Brazil, the world’s second largest producer and consumer of ethanol after the US, increased its output but reduced exports in 2014, according to an analysis by the US Energy Information Administration (EIA) of the country’s energy sector, released this month.
Last year, Brazil produced 492,844 barrels per day (b/d) of ethanol, a rise by 4% compared to 2013 and above the previous record level registered in 2010, the analysis says, citing data by the Empresa de Pesquisa Energetica (EPE).
The Brazilian government started encouraging ethanol production in the 1970s in response to the country's reliance on oil imports and its sugar cane surplus. In February 2015, it lifted the ethanol blend requirement in gasoline to 27% and is now considering an increase to 27.5%. The ethanol industry, however, is struggling as the cost of land and labour is rising and the government’s gasoline price controls weaken the competitiveness of ethanol as an oil replacement, the analysis says.
In 2014, Brazil’s ethanol exports dropped 52% from the previous year to 24,125 b/d, with the US accounting for 52% of the total. The Asia-Pacific imported 9,554 b/d (up 9.6%), Africa 1,344 b/d (down 39.2%), Europe 388 b/d (down 88.2%) and Central and South America 101 b/d (down 97%).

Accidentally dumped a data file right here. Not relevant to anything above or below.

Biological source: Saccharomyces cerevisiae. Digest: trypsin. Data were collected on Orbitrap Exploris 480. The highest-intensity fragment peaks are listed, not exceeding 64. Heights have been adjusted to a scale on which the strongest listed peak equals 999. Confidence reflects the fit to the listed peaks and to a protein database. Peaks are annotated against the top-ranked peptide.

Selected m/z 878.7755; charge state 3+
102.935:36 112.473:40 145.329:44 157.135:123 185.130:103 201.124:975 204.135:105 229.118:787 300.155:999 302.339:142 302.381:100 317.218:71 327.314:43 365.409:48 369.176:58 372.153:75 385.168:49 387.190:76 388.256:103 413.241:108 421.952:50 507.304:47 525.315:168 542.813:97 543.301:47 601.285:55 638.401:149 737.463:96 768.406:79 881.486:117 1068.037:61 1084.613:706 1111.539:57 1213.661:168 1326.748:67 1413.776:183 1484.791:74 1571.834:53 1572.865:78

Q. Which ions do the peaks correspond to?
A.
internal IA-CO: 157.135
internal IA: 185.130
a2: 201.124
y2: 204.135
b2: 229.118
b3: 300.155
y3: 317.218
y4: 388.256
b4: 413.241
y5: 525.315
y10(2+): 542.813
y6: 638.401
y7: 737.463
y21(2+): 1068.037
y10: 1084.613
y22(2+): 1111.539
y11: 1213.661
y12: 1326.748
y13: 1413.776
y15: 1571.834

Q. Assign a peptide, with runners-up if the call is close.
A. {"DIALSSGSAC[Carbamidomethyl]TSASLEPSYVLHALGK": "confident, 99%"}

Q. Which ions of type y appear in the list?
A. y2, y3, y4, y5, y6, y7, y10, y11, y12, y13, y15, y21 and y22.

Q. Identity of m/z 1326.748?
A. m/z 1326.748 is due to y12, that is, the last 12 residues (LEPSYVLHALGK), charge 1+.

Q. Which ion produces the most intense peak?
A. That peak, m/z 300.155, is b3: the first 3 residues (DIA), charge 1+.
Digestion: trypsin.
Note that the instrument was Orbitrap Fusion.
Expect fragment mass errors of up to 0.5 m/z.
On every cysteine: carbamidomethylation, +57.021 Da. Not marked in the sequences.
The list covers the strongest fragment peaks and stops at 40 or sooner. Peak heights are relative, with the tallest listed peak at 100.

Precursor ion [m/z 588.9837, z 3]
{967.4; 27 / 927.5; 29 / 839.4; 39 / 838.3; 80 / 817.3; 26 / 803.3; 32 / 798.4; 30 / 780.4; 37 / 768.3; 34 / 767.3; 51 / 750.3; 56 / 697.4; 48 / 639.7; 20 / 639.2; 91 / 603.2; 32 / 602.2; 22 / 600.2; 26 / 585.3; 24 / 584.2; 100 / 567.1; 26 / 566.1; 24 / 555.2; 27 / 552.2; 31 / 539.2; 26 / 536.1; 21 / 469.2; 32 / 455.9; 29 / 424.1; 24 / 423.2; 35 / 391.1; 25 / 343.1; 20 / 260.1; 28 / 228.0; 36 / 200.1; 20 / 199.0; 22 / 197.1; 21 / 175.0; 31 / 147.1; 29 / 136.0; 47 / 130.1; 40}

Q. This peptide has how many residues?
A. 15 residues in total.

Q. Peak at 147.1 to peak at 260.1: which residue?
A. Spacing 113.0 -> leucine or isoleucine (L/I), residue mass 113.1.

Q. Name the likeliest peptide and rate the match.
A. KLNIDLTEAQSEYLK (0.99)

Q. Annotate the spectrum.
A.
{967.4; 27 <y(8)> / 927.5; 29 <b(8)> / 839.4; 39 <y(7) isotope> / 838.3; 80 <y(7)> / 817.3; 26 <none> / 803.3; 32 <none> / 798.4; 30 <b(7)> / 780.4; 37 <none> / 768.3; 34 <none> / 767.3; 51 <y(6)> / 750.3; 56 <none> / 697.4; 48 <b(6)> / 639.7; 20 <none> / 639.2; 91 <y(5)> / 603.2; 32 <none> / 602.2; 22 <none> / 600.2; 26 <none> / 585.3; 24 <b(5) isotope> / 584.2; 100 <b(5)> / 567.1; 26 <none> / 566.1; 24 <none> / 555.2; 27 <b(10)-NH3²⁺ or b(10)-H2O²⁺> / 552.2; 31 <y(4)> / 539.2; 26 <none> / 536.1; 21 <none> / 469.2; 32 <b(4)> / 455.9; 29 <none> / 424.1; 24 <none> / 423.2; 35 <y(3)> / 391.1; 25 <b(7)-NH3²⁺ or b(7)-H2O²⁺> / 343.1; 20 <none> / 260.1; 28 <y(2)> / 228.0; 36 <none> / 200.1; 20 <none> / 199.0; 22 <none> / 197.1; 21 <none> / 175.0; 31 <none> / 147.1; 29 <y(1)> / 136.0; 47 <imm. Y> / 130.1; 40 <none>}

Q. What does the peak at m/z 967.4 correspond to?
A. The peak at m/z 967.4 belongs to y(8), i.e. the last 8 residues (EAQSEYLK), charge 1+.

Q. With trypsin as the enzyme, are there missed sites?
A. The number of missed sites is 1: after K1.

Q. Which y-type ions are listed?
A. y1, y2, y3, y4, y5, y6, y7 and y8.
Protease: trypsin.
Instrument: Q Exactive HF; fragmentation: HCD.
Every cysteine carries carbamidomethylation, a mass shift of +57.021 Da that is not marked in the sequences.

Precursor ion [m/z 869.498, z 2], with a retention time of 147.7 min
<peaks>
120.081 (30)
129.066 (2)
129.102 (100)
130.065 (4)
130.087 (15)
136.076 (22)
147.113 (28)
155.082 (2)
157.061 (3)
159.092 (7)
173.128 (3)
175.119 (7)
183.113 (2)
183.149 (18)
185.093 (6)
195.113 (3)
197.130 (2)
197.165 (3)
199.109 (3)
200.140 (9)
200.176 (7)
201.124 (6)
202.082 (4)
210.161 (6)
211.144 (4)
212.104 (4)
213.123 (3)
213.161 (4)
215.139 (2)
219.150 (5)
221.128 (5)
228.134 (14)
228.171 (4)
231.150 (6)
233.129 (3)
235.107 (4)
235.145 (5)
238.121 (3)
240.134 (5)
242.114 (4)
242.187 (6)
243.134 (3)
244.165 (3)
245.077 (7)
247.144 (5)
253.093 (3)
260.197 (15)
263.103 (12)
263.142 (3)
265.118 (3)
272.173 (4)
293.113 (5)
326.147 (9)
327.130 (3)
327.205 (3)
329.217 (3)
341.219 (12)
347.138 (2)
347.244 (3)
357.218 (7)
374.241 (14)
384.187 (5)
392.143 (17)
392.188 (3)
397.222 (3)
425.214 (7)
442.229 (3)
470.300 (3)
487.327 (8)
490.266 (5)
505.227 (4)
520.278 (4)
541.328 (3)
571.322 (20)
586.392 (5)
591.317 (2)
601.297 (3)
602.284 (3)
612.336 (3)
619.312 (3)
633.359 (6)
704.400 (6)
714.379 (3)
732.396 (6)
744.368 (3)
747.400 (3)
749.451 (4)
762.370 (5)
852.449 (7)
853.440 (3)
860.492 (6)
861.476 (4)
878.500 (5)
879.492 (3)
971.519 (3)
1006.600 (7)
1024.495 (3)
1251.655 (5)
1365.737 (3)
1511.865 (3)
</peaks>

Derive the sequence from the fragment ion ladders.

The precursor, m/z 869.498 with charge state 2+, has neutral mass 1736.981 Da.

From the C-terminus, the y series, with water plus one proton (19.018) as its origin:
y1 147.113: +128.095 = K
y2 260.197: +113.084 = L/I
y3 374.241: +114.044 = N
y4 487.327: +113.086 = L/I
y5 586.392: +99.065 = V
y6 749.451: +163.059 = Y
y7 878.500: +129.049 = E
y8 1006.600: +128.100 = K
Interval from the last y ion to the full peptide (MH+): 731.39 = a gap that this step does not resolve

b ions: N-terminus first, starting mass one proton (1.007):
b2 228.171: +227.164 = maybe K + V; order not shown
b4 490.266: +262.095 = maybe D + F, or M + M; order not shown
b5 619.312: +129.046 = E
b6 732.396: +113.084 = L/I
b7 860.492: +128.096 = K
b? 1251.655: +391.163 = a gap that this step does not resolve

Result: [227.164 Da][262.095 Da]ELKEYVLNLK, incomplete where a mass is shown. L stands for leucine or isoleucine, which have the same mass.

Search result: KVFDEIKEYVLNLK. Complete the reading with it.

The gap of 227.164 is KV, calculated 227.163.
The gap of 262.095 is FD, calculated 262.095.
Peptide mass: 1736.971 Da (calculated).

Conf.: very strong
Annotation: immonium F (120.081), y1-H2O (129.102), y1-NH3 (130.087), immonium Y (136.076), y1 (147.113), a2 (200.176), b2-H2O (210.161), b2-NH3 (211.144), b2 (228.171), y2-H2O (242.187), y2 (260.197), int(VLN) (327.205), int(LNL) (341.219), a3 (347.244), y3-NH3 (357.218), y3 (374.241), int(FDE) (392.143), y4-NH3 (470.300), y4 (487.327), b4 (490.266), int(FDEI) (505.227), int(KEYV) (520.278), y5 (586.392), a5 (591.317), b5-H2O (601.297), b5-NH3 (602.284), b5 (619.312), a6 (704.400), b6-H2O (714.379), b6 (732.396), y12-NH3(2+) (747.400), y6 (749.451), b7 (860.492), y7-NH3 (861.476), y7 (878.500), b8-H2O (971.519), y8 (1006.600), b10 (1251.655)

Brazil also imported 7,789 b/d of ethanol last year, almost entirely from the US. While Brazil is a large ethanol producer, it also imports the product due to several factors, including droughts, the seasonality of sugar cane harvests and high sugar prices which could prompt a shift to the production of sugar rather than ethanol.
Total biofuel production in the country increased 5.5% last year to 16.7 million tonnes of oil equivalent. Biodiesel production was up 17.2% to 58,590 b/d.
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